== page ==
Oh what a love-a-ly mawning!


Emmeline pressed the button and when the doors opened, she hopped in and announced “second floor please!” I stared at her for a beat too long and she nudged me with her elbow, whispering out of the side of her mouth, “Daddy” — and so I pressed the button and we got out on the second floor.

“Come on,” she said, grabbing my hand, “Let’s take the stairs!”

So we took the stairs to the next level and she pressed the button and when the elevator came she got in and said “second floor please!” and I pressed the button, assuming my new role in life: servant.

We got out and took the stairs again, this time going to the fourth floor before pressing the button again, getting in and this time going back down to the lobby.

“Would you like to do that again?” I asked

“No,” she said, “Let’s just find Skipperdee.”

Emme is in love with Eloise.

Dana’s cousin sent us the book for Christmas and Emme loves to hear about the rambunctious six year old who lives in the penthouse suite of the Plaza Hotel in New York. In the book, the spoiled moppet spends her days haranguing her nanny and the hotel employees, riding elevators to nowhere, eavesdropping on the ladies who lunch and barging her way into cocktail parties. Whenever we read it, I can see this secret thrill behind Emme’s eyes as she consumes these tales of unabashed independence, dreaming about a day when she will be free to drop a pitcher of water down the mail chute like a real neglected daughter of industry, but I always feel a little sad for the poor girl — her mom shopping in Paris or something and her father not even mentioned.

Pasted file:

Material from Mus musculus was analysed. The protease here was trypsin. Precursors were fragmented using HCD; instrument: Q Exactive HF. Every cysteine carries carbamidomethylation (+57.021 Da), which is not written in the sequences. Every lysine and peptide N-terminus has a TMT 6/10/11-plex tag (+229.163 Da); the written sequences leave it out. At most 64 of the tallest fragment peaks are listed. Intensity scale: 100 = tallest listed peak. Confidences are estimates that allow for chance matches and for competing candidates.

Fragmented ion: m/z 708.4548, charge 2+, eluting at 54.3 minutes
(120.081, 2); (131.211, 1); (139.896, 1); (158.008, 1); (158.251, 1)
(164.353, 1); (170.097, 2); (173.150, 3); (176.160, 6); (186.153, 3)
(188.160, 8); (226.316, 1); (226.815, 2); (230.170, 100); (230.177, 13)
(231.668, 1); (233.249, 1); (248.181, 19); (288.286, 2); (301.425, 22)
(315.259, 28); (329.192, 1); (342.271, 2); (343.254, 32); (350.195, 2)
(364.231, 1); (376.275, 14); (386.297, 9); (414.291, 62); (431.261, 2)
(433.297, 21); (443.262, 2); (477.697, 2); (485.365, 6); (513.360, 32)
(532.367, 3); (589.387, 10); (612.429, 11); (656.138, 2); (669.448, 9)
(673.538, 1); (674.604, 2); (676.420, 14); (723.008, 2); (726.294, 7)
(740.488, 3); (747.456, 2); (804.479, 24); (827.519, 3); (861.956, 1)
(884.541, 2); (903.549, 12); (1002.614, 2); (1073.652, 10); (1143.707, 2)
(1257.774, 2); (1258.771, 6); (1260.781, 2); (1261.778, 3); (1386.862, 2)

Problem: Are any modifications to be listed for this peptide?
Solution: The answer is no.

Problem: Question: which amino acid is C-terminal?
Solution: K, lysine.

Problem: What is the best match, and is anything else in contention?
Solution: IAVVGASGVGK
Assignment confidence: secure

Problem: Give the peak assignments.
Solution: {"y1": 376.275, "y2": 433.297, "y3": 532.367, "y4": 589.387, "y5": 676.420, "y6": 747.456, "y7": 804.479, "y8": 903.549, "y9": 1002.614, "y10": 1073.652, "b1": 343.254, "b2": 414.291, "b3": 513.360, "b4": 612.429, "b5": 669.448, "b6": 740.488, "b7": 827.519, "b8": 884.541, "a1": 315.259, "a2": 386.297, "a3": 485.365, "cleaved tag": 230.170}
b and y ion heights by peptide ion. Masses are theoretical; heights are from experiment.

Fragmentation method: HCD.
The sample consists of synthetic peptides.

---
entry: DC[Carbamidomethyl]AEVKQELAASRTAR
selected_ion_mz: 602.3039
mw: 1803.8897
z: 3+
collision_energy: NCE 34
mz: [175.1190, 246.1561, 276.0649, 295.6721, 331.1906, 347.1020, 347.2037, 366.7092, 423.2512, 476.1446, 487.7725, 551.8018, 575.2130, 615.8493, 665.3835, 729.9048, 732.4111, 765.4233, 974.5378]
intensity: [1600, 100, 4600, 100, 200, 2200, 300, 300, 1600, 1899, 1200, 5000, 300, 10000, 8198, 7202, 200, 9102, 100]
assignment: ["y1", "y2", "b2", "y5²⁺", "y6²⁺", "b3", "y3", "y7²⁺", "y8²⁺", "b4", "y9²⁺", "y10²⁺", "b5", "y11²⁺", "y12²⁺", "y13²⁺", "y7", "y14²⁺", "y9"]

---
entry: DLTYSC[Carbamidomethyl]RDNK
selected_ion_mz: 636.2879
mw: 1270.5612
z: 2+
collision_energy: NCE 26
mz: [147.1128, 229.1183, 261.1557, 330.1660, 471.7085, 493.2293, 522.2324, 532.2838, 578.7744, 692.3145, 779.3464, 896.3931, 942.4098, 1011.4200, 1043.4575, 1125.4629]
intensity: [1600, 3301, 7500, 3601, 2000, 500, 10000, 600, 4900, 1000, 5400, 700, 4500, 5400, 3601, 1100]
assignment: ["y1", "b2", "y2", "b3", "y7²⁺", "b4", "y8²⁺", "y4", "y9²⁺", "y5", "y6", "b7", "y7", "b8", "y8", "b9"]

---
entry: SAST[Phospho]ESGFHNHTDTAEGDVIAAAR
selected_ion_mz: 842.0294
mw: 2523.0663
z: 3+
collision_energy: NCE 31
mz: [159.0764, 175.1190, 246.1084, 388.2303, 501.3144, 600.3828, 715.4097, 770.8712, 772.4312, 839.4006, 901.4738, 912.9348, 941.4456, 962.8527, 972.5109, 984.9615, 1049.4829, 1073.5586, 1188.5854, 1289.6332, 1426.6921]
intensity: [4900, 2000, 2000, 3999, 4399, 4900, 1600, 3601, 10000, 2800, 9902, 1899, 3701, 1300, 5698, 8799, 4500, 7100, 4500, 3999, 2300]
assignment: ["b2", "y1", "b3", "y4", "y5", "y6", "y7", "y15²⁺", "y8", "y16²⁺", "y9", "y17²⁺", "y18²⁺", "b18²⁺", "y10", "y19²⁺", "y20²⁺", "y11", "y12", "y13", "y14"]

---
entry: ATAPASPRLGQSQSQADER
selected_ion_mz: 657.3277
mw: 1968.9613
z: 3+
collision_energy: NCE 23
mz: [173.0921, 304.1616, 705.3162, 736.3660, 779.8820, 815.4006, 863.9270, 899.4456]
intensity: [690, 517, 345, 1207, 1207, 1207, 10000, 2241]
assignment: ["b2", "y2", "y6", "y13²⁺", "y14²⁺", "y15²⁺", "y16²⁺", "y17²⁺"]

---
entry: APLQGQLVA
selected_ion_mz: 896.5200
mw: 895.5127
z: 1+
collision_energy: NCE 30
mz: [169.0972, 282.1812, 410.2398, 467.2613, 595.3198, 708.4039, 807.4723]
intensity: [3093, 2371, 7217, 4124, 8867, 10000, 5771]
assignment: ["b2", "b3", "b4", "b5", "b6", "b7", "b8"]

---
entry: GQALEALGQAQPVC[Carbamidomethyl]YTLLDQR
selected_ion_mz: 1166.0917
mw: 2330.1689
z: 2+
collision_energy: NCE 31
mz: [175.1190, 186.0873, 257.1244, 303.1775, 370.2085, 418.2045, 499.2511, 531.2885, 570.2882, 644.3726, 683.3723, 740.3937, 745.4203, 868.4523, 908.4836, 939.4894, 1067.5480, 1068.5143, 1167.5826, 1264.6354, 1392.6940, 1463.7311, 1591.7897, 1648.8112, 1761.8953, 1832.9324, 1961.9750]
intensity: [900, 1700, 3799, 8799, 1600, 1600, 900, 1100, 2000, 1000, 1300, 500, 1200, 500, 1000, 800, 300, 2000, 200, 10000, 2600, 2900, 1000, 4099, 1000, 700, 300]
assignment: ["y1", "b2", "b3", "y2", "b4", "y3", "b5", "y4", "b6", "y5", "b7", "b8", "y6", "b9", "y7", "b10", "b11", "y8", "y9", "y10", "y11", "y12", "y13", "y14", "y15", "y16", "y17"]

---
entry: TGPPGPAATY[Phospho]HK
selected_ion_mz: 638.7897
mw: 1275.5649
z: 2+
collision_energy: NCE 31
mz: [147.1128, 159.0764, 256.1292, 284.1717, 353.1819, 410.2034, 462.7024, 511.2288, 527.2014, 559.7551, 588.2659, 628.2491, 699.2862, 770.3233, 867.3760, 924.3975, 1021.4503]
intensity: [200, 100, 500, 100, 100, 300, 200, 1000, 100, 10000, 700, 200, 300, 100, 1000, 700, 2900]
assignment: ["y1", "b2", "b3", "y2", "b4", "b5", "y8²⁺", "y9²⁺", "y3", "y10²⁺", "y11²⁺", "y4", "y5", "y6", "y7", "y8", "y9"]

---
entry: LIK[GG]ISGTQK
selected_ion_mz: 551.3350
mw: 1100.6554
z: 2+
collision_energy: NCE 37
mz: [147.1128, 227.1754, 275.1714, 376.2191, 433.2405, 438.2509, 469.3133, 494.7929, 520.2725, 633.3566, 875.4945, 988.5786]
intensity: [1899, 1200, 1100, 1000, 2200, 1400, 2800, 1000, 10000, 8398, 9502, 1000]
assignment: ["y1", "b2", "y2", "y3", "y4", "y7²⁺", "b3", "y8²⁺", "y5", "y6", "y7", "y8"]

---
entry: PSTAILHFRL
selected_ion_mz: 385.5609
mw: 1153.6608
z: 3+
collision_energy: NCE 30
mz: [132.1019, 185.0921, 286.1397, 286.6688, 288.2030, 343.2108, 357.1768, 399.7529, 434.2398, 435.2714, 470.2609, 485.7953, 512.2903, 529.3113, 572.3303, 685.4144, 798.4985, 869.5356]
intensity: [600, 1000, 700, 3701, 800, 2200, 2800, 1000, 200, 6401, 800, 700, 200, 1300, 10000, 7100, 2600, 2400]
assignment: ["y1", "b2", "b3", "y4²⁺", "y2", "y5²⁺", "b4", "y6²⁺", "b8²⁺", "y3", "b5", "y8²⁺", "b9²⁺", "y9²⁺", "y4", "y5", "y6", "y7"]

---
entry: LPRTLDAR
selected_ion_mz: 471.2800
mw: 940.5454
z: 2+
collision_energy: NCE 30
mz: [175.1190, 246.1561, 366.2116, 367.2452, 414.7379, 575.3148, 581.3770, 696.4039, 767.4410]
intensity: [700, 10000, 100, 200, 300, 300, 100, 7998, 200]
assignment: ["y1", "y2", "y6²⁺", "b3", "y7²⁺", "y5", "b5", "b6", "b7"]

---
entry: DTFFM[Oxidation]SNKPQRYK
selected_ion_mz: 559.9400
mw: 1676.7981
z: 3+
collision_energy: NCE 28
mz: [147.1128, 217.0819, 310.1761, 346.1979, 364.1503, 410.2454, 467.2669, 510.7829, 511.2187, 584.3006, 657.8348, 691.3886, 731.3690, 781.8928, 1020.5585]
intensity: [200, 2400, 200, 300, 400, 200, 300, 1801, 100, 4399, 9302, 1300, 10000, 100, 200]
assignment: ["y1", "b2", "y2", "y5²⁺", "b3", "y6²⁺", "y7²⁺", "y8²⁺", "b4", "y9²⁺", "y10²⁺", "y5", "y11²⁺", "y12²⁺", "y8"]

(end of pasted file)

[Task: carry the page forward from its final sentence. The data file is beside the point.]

Maybe that’s why Emme likes it so much.

Dana had the good sense to break the long book into three parts read over three days. I didn’t find this out until later, after Emme had demanded to read it seven times in a row one morning. By the end of it, my back was in spasms, I was hoarse and, worst of all, Emme was shouting “charge it please!” to whomever would listen.

“I’m going to live in the Plaza when I’m a big girl,” she explained, “And I’m going to have a turtle on a leash and maybe we’ll skibble down the hall in roller skates for Lord’s sake!”

“Lawd’s, sweetpea. It’s Lawd’s.”

“For Lawd’s sake!”

I remember reading a newspaper story a long time ago, before Emme, about a doorman or a bell captain at the Plaza and how he was always seeing little girls and their parents entering the building in wide-eyed search for a mythical six year old and her Pilsner-soaked nanny.

“How sad and pathetic,” I remember grumbling.

So it came as a great surprise last week to hear my own mouth suggesting that we should go have tea at the Plaza someday. Emme practically flew out of the door and I figured it would be easier to simply make her an Eloise dress and take her to tea than explain the length, cost and time of cross-country air travel.

Fortunately, The Palace hotel near Dana’s office downtown has the same stuffy charm, the ornate furnishings and the ungodly expensive food as the Plaza in New York.

Under the stained glass atrium dome, we shared a cookie and Emme had her very own pitcher of peppermint tea, while I nursed a $5 coffee and tried to not look out of place in ripped jeans I had purchased from a tranny on Valencia Street.

It was magical.

We chatted for a long time and took turns sipping milk from a silver cream pitcher, and when the bill came, Emme shouted “charge it please!” and then grabbed my hand.

“Let’s go find the elevators for Lawd’s sake!”


This is apparently what “skibbling” looks like.